Difficult Custody Battles For The Mentally Ill
For the he full article on this author’s personal blog Click Here
NEW YORK – Erica Orr, 25, lives in the Bronx with her husband Micheal and her two children Emma, 3, and Michel, 1. Though they seem like an ordinary family, behind the smiles and the laughter in Orr’s household lies a constant fear that some day soon her family will be no more.
Orr was diagnosed with bipolar disorder while she was in foster care after being neglected by her mother. While trying to do everything right for her own children, Orr has been in a constant battle with the Administration for Children’s Services to keep her two girls with her.
Mental illness is an issue prevalent throughout the foster care system, with children often coming from families where mental health problems were the cause of abuse and neglect. A study by Mental Health America concluded that 16 percent of the New York families involved in the foster care system and 21 percent of those receiving family preservation services from the ACS include a parent with a mental illness.
When suspicions of neglect are expressed to the ACS, parents are at a high risk of losing their children. A chart of how this process works can be found here: ACS Child Safety Investigation Process
“The general sequeli is to repeat the behavior that was done to you,” says Dr. Susan Philliber, an independent researcher on youth development. Children coming from dysfunctional households like Orr’s are often diagnosed with a mental illness of their own. The abuse and neglect she endured at home possibly contributed to her mental health difficulties.
But the legal and mental health system show several flaws when it comes to both diagnosis as well as forensic procedures in custody cases. Phil Segal, a former family court judge (1991- 2001) and now a family court lawyer says the Family Court Mental Health Clinic “too readily recommends the children be placed in foster care,” meaning many fit parents ended up losing their kids.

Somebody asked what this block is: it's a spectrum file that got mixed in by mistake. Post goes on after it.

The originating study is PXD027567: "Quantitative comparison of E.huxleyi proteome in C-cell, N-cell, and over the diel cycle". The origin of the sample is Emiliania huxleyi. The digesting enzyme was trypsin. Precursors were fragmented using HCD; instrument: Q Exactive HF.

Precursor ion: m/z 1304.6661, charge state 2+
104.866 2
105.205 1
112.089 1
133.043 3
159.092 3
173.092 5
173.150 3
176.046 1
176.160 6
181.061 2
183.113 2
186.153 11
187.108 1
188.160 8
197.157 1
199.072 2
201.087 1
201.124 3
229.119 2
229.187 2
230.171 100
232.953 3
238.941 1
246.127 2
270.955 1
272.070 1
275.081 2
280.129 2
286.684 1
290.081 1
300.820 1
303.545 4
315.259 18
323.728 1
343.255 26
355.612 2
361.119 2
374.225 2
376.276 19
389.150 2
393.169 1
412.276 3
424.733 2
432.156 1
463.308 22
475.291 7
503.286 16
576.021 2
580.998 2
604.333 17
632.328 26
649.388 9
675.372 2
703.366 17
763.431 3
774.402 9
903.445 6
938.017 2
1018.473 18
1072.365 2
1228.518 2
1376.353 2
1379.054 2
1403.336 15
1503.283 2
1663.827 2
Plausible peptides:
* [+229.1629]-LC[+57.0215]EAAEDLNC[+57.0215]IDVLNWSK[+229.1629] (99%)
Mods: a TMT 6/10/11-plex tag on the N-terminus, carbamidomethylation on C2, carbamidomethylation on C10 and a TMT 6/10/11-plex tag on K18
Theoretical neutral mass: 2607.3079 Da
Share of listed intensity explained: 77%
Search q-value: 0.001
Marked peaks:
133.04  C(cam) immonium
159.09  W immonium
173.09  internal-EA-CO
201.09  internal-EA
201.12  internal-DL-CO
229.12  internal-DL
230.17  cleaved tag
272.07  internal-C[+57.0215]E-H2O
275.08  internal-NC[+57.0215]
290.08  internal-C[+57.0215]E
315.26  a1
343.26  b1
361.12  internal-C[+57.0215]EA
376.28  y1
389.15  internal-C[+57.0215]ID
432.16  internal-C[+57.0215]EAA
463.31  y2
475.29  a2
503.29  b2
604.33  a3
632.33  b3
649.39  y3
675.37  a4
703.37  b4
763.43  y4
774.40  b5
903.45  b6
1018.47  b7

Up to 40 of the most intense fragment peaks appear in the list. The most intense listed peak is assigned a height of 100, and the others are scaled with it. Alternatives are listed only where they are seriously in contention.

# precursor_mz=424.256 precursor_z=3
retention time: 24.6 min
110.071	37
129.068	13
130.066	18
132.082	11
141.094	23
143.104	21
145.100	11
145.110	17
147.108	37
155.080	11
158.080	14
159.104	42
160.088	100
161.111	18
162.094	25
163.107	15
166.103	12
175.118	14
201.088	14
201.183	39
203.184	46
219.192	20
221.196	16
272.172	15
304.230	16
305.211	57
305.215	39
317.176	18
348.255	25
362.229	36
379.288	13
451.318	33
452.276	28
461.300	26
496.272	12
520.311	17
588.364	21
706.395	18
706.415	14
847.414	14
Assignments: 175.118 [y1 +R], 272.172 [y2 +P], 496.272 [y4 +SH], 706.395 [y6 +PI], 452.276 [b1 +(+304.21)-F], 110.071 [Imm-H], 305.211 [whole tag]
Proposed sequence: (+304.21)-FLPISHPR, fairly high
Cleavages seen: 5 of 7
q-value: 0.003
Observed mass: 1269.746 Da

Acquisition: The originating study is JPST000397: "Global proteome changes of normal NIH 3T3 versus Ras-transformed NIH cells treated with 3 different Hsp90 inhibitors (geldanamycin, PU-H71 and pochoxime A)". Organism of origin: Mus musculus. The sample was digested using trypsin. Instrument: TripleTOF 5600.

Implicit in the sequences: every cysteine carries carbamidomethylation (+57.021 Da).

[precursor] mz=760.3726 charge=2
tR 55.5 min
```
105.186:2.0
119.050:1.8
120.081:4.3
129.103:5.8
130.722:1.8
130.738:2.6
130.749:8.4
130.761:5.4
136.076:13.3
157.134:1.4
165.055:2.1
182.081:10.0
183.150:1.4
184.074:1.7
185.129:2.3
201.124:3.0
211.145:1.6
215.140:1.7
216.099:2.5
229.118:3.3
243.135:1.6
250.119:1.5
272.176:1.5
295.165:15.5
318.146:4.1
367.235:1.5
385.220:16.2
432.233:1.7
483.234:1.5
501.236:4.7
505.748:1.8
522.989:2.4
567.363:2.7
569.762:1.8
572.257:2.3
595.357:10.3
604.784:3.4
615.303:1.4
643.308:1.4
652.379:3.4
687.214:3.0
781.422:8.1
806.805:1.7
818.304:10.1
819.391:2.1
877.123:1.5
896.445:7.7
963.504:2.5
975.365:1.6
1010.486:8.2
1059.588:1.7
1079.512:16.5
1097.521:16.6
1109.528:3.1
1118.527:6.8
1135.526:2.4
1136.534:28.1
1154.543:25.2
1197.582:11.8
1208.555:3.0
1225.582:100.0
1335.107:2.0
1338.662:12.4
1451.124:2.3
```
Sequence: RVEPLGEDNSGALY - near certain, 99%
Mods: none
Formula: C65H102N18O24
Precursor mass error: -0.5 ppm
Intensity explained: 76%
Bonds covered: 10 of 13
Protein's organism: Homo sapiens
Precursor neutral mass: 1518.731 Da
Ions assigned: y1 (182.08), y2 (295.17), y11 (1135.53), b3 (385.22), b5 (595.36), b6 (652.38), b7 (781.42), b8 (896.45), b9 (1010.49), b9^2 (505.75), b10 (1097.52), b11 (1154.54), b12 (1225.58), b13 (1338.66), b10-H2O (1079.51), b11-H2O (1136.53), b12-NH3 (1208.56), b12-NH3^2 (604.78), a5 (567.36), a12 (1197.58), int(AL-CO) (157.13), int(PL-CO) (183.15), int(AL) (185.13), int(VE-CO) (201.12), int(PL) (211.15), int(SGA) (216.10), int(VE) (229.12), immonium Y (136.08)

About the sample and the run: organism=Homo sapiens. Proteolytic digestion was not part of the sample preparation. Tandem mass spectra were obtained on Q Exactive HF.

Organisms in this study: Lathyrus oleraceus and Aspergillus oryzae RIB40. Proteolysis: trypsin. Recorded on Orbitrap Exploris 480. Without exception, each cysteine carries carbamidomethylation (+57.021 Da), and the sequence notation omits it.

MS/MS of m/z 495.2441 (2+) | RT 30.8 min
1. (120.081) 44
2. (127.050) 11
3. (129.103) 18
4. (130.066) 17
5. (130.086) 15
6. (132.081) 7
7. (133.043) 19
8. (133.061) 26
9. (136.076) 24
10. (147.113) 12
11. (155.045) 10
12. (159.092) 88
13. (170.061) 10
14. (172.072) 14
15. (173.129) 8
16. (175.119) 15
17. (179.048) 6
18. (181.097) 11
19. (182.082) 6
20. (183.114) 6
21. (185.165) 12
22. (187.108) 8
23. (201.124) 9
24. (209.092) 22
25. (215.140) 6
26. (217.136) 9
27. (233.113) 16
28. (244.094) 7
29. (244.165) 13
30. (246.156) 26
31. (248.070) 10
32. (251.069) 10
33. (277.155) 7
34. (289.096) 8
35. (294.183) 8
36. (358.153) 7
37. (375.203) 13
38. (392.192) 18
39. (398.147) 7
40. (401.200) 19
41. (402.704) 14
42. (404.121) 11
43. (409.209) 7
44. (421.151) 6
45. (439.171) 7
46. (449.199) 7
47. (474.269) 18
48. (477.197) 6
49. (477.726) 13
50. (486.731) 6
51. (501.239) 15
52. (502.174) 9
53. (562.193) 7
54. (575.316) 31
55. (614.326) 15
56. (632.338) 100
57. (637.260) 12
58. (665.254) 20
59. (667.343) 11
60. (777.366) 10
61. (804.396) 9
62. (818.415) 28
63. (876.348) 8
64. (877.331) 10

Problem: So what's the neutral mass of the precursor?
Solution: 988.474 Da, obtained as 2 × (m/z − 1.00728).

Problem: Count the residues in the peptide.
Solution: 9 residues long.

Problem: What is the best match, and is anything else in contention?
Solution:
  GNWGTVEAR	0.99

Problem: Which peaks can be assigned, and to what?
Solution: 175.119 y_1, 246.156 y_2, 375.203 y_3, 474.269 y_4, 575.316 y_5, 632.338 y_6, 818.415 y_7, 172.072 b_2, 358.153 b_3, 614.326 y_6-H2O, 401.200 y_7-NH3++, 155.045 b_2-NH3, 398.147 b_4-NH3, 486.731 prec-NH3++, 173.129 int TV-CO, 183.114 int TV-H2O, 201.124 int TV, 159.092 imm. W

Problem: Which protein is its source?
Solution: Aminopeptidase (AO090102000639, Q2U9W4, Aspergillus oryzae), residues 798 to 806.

To avoid a similar fate, Orr takes mood stabilizers daily while balancing her health care studies with anger management classes, parenting classes and therapy as well as taking her kids go to school and to their doctor’s appointments. Her youngest daughter Michel is content when she’s with her mom. Orr, sitting on a rocking chair in her living room gently rocks her daughter to sleep while she lies peacefully on her breast.
Good Parenting by the Mentally Ill
According to Harvard Psychiatrist Laura Miller, having mental health problem doesn’t necessarily mean being a bad parent. In a CWW report she says that a mother who is aware of her own mental illness is more likely to be an adequate parent than one who denies she has problems. Orr, now living with a constant fear of losing her children, agrees. “I don’t believe my mental illness affects my parenting skills. I do everything necessary to keep my kids safe,” she says.
Family court lawyers also report problems with the system of dealing with custody battles, says a 2009 report by the Child Welfare Watch (CWW). Almost everyone who is evaluated is given a diagnosis, they say, and evaluations are requested far more often than necessary, even in cases in which there is no mental health allegation.
The Future of Mental Health Assessment: A Money Issue
To avoid stigmatizing mothers with diagnoses of mental illness too easily to justify a child’s placement in foster care Dr. Miller told the CWW that the child welfare system should consistently use criteria such as self-awareness to determine who is a fit parent. These evaluations should be carried out by a team including a psychiatrist, a psychologist and a social worker, rather than by one clinician as is now typically the case.
But the changes necessary to reform the forensic procedures to assess a parent’s mental health aren’t easy to implement, especially in rough economic times. “Family Court is a poor person’s court, and is completely underfunded,” says Philip Segal. “There are not nearly as many judges as they need, not nearly as many lawyers as they need, not enough caseworkers, not enough investigators, not enough money, not enough anything.” And Segal claims that therefore “the court is asked to do the impossible.”
In spite of the hard battle Orr has been fighting, along with many others, she is on the path to getting full and independent custody of her children as the amount of time she is being monitored is being reduced gradually. “It is very stressful, but it is worth the fight,” she says.“I know that they [my children] are safe with me.”